As we have discussed in prior blog posts, The Battle of the Student Loan Discharge, The Eternal Pursuit to Collect: Due Process Rights and Actions to Collect on a Debtor’s Defaulted Student Loans, Are You Ready for Some (Fantasy) Football? Or, Why Fantasy Football May Help You to Discharge Your Student Debt, and Being In Love Means Never Being Able To Get Your Student Loans Discharged, Or Why Stedman Graham Should Have To Pay His Student Loans, student loans are treated differently from other types of debt in bankruptcy—to discharge a student loan, a debtor bears the extra burden of demonstrating that the loan constitutes an “undue hardship.” The judicial tests for finding an undue hardship are often applied narrowly, and there is a common perception that student loans are effectively nondischargeable in bankruptcy.

A recent decision from the United States Bankruptcy Court for the Northern District of Iowa, however, may give student debtors some hope. In Fern v. Fedloan Servicing, U.S. Department of Education, and Pennsylvania Higher Education Assistance Agency (In re Fern), the bankruptcy court found that a $27,000 student loan debt imposed an undue hardship, and was thus dischargeable, even though the debtor could have enrolled in repayment plans where she would have paid $0 per month. Interestingly, the bankruptcy court cited to the emotional burden caused by the debt as one of the justifications for its holding.


The debtor, a single mother of three dependent children, was owed, but unable to collect child support. She provided for herself and her children by working at a call center that paid $1,506.78 per month, and by utilizing certain government assistance programs. Still, she relied upon additional loans from her mother to make ends meet.

On top of her day-to-day expenses, the debtor had student loan debt, which she accumulated through two separate attempts to secure an education. First, she accrued $15,000 of debt when she attended school to become an accounting clerk in 2002, but was ultimately unable to complete the program. In 2007, she accrued an additional $5,300 of debt when she successfully earned her esthetician license. The debtor’s esthetician license eventually expired though, and she lacked the time and resources to pursue its renewal. By the time of the hearing, the aggregate principal on the debtor’s student loans had grown to $27,000, on which she had never made a payment because the loans had always been in deferment or forbearance.

The Law

Although the Bankruptcy Code requires a showing of “undue hardship” to discharge student loan debt, there is no statutory definition of the term. A majority of courts have adopted the Brunner test, which requires the debtor to establish (1) an inability to maintain a minimal standard of living if forced to repay the loans; (2) additional circumstances indicating that the state of affairs are likely to persist for a significant portion of the repayment period; and (3) evidence that the debtor has made good faith efforts to repay the loan.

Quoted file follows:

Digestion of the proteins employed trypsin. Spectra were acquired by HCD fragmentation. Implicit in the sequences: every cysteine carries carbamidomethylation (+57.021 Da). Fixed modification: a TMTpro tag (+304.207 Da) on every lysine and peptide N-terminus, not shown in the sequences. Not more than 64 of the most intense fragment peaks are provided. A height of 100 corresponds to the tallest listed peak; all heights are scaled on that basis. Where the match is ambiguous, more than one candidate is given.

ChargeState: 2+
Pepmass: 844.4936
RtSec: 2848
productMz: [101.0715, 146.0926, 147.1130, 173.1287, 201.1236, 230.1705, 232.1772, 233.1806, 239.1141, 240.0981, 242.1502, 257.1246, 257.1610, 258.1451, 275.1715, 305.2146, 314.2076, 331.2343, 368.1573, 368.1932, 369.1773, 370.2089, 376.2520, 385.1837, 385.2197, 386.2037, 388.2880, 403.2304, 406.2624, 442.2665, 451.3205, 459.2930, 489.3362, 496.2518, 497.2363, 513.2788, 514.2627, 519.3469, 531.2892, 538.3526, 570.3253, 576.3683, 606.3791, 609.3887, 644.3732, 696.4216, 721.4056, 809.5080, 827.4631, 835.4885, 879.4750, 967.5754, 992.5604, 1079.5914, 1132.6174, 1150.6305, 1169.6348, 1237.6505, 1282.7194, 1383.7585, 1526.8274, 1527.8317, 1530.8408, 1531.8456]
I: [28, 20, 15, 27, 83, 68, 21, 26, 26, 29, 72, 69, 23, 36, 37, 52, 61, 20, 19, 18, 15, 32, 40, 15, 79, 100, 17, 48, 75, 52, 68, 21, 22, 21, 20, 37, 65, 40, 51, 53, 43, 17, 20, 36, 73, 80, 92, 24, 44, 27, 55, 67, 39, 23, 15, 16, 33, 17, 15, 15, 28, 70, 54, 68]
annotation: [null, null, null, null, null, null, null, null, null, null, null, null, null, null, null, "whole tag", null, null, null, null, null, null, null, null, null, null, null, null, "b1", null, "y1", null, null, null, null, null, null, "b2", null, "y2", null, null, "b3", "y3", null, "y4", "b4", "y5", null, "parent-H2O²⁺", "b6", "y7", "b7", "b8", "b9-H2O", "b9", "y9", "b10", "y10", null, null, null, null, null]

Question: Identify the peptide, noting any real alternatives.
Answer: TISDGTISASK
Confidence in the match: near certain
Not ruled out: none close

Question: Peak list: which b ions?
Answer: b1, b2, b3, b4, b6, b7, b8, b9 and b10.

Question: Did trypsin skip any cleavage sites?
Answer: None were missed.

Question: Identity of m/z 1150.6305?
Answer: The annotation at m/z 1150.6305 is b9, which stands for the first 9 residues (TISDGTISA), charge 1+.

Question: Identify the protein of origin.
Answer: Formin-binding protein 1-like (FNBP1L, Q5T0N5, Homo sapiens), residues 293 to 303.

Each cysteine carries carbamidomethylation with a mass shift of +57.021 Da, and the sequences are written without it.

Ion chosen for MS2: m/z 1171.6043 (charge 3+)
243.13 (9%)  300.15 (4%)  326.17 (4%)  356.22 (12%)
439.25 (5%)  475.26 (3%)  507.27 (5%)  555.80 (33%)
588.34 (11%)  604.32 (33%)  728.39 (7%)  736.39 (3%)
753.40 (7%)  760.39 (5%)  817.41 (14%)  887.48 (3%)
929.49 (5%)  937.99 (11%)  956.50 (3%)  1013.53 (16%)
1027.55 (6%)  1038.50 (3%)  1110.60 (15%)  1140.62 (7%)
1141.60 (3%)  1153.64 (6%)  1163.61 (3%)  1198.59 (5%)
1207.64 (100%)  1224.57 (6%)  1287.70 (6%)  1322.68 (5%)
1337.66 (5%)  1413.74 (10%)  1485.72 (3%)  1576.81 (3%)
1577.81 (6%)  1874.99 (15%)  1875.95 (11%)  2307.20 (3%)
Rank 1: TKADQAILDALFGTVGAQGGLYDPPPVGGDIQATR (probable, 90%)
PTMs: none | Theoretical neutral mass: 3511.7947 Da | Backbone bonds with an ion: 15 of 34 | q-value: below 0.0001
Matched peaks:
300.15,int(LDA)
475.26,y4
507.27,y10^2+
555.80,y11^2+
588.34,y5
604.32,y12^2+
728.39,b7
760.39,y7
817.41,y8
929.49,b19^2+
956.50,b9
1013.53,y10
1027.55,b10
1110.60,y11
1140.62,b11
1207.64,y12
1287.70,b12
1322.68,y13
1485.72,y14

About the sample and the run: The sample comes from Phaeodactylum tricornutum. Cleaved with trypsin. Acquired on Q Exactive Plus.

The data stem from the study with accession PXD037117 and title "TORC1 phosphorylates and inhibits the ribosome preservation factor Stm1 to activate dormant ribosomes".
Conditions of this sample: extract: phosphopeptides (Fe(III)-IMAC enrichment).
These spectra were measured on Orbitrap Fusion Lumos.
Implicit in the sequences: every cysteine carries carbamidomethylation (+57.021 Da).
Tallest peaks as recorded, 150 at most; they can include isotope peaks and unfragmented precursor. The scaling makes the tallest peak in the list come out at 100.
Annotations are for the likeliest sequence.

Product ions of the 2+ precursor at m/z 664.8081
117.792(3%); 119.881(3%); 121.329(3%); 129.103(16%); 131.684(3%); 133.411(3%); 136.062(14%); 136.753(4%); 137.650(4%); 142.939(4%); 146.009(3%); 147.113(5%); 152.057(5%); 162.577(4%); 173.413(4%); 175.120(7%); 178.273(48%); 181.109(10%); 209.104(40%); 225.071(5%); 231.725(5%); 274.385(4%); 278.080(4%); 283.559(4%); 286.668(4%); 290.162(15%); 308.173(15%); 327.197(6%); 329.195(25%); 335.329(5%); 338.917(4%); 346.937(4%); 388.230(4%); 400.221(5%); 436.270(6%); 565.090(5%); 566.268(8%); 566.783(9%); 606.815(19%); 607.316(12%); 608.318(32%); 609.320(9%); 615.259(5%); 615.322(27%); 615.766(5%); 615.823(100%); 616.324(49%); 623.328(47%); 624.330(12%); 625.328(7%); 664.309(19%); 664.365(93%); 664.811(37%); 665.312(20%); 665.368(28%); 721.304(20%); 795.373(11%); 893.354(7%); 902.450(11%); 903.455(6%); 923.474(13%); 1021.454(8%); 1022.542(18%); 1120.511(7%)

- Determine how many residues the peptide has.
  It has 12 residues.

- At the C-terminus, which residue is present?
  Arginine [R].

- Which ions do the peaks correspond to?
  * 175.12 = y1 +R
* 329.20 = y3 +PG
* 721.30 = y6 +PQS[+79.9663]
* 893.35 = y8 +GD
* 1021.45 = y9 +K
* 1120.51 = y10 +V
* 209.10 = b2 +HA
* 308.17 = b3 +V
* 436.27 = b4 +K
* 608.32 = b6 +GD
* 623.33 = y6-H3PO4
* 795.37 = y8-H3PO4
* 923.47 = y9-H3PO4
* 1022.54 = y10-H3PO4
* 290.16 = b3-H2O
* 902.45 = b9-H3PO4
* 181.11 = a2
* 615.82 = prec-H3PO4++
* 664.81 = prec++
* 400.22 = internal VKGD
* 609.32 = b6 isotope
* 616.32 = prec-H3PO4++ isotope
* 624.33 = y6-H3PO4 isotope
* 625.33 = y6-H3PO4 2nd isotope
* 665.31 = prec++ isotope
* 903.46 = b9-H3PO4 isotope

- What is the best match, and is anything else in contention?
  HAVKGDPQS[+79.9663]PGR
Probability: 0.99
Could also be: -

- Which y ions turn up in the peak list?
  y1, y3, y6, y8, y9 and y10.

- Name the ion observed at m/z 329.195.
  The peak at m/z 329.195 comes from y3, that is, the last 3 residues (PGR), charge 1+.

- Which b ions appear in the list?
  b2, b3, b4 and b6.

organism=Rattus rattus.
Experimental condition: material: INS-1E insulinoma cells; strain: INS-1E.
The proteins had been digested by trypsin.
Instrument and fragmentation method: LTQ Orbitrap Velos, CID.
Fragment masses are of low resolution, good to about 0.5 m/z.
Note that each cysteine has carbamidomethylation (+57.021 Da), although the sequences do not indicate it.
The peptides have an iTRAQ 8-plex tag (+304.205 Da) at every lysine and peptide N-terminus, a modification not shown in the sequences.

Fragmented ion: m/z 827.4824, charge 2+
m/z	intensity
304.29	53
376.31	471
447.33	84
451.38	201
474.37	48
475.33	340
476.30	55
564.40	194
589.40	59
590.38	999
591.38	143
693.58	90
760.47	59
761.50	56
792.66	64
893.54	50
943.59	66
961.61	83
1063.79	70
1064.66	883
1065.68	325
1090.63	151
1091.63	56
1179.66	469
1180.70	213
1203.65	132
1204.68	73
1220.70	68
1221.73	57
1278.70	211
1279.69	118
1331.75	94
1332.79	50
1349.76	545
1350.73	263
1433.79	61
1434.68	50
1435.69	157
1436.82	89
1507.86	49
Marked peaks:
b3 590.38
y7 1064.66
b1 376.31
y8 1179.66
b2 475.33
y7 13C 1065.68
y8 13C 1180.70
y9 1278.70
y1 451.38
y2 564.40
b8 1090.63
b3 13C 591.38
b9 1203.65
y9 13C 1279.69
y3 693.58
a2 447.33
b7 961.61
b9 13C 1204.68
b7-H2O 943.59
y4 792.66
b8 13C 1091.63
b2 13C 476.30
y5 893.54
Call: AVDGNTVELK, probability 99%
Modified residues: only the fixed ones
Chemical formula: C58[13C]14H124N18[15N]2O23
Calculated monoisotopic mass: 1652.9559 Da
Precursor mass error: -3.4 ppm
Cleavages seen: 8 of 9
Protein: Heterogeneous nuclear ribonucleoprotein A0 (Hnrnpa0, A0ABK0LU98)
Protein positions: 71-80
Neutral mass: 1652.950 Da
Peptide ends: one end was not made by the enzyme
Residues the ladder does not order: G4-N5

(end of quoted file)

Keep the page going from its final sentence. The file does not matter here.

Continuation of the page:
Alternatively, as relevant here, certain courts, including those in the Eighth Circuit, apply a “totality-of-the-circumstances” test, which is intended to be less restrictive. Under this test, courts consider:

  • the debtor’s past, present, and reasonably reliable future financial resources;
  • the debtor’s reasonable and necessary living expenses; and
  • any other relevant facts and circumstances.

The bankruptcy court found the first two prongs of the totality-of-the-circumstances test easily met. The debtor sufficiently demonstrated that she searched for, yet was unable to secure a higher paying job, and a quick accounting also revealed that the debtor’s monthly expenses were reasonable and necessary. The main dispute in the case revolved around the existence and weight of other relevant facts and circumstances.

The Intangible Costs of Student Loan Debt

The U.S. Department of Education’s main argument against a finding of undue hardship was that the debtor was not necessarily required to make any monthly payments on account of her student loans. Specifically, the U.S. Department of Education argued that the student loan debt could not impose an undue hardship because the debtor was eligible for certain repayment plans under which she would be responsible for $0 monthly payments.

The bankruptcy court rejected this argument by identifying other costs of the repayment plans beyond monthly payments. This included the continued accrual of interest during the repayment period, the effect of the debt on a debtor’s access to credit, employment, and housing, and the tax burden that would result from the eventual cancellation of the debt.

The most interesting “cost” cited by the bankruptcy court, however, was the emotional toll that the debt imposed on the debtor. In particular, the bankruptcy court made note of the mental distress the debtor suffered by simply carrying the debt, and held that it “will not ignore a hardship simply because it is not reflected on a balance sheet.” As most undue hardship analyses tend to focus on the financial implications surrounding student loan debt, the bankruptcy court’s emphasis on an intangible cost here was unusual. At least in Iowa, this may signal an expansion of considerations as to whether student loan debt should be dischargeable.


Whether student loan debt constitutes an undue hardship remains a highly fact-intensive inquiry. The split application of the Brunner test and the totality-of-the-circumstances test among courts further reduces the certainty of any given outcome. However, Fern may signal a broadening of circumstances qualifying for the discharge of student loan debt, even where monthly payments on the debt are $0.